CREDENTIALING, LICENSING, AND REIMBURSEMENT OF THE SUD WORKFORCE: A REVIEW OF POLICIES AND PRACTICES ACROSS THE NATION. APPENDIX D: Detailed Methodology: Licensing/Credentialing Review

12/01/2019

We reviewed states' licensing/credentialing board websites to identify requirements for every SUD counseling, SUD technician, peer recovery specialist, and SUD prevention specialist credential available within each state. At the time data were extracted, we classified each treatment credential either into one of the five categories defined in SAMHSA's model career ladder or the additional peer specialist category that is not included in that model. We based the classification primarily on the minimum degree required, but also considered how the state's career ladder is structured and where in that structure a title is situated, as well as whether independent practice without supervision is authorized under the credential. For example, if the highest available credential for SUD counselor in a state required only a bachelor's degree but authorized independent practice without supervision, we classified it in Category 4 even though SAMHSA's model ladder indicates a master's degree for this level. If authority for independent practice was not explicit in the information available on licensing/credentialing board websites, we reached out to the relevant board via email to clarify and used the information if it was provided. We also referred to a 2013 study[7] by the National Association of State Alcohol and Drug Abuse Directors (NASADAD) that similarly mapped SUD credentials to SAMHSA's career ladder; we used this study as a reference when making classification determinations, but our results are not identical.

The initial classification of counseling credentials was performed by a single analyst, then reviewed by a second analyst for agreement. Once data were compiled for all states, we again reviewed the classifications for comparability within categories and made some adjustments. It is important to note that we had SOPe information for only a limited set of credentials; therefore, our classifications are not definitive but instead were used as a guiding framework. In states with credentials overseen by multiple boards, classification was especially difficult as the career ladders within the state were often overlapping. The method therefore involved some degree of subjectivity, discussed in the Limitations section of this report.

We pulled clinical supervisor credentials (e.g., CCS) into a separate category because the requirements are typically overlays to the requirements for an underlying credential (e.g., Certified Addiction Counselor).

For peer recovery specialists, we included credentials focused on SUD, either alone or in conjunction with mental health. We did not include peer credentials if the description was limited to mental health with no mention of SUD. If a state had more than one peer specialist credential--for example, one specific to SUD recovery and another for mental health or co-occurring disorders--we selected the SUD-specific credential as the most relevant to the study's research questions.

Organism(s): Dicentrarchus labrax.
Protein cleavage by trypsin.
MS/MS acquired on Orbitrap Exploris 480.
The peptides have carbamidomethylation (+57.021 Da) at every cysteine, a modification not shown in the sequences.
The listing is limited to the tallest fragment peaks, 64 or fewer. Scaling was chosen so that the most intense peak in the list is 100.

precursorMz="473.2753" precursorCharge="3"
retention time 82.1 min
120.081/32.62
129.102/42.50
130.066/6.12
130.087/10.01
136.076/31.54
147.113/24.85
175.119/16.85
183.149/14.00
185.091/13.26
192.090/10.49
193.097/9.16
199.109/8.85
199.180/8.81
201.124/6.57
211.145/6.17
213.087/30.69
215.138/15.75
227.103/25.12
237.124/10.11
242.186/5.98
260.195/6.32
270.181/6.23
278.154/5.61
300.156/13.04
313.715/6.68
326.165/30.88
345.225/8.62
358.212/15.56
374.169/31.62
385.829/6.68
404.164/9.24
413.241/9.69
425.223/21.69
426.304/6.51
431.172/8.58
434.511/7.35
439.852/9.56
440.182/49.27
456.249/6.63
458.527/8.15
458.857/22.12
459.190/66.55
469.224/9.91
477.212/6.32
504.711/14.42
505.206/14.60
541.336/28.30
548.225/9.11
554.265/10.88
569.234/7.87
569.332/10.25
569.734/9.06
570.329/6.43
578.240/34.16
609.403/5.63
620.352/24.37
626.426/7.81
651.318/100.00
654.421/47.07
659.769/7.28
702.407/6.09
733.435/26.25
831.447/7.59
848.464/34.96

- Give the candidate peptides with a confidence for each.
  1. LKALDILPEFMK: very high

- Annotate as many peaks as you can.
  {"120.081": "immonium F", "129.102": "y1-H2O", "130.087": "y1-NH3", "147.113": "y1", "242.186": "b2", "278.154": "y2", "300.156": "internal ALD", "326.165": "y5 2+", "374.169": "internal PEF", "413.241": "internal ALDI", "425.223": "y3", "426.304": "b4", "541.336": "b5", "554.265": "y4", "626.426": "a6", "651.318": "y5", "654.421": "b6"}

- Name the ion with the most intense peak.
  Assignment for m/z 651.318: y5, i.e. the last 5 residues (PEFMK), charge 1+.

Our search was conducted between April and June 2018. The data were compiled in an Excel spreadsheet. Due to space limitations, we could not fit all extracted data elements into the tables in this report. Elements not shown are: the name of the board that oversees the credential, the board type, URL to the website where data were obtained, and tasks allowable under the credential's SOP (only available for one credential per state from the University of Michigan's online tool[8]). The grid below shows the elements presented in this report along with a definition of each.

Data Element Definition Where Displayed in This Report
State State abbreviation. Appendix A tables
Title Credential title. Appendix A tables
Affiliation Whether the credential is affiliated with IC&RC, NAADAC, both, or neither. Aggregated at the state-level, Exhibit 8
Minimum Degree Minimum degree required to obtain the credential. This field is not presented for peer recovery credentials as peer roles emphasize lived experience rather than educational achievement. Appendix A tables
Education Hours The required number of hours of education to obtain the credential, sometimes denoted in credit or semester hours. Appendix A tables
Practice Hours The number of required practice hours in the field to obtain the credential. Appendix A tables
Exam Name Name of the required examination, if any Appendix A tables
Continuing Ed Hours Number of hours of continuing education, per year (unless otherwise stated), required to maintain the credential. Appendix A tables
Renewal Period Period after which the credential is required to be renewed, in months. Appendix A tables
Reciprocity Yes/No whether a pathway for reciprocity was stated or confirmed via email by the board that oversees the credential. "Reciprocity" means the certification board would accept a similar credential from another state/jurisdiction if it meets certain requirements defined by the board. Appendix A tables
Focus For peer recovery credentials only, this field indicates whether the focus of the credential is: SUD-specific, mental health and/or SUD, or mental health and COD. Exhibit A7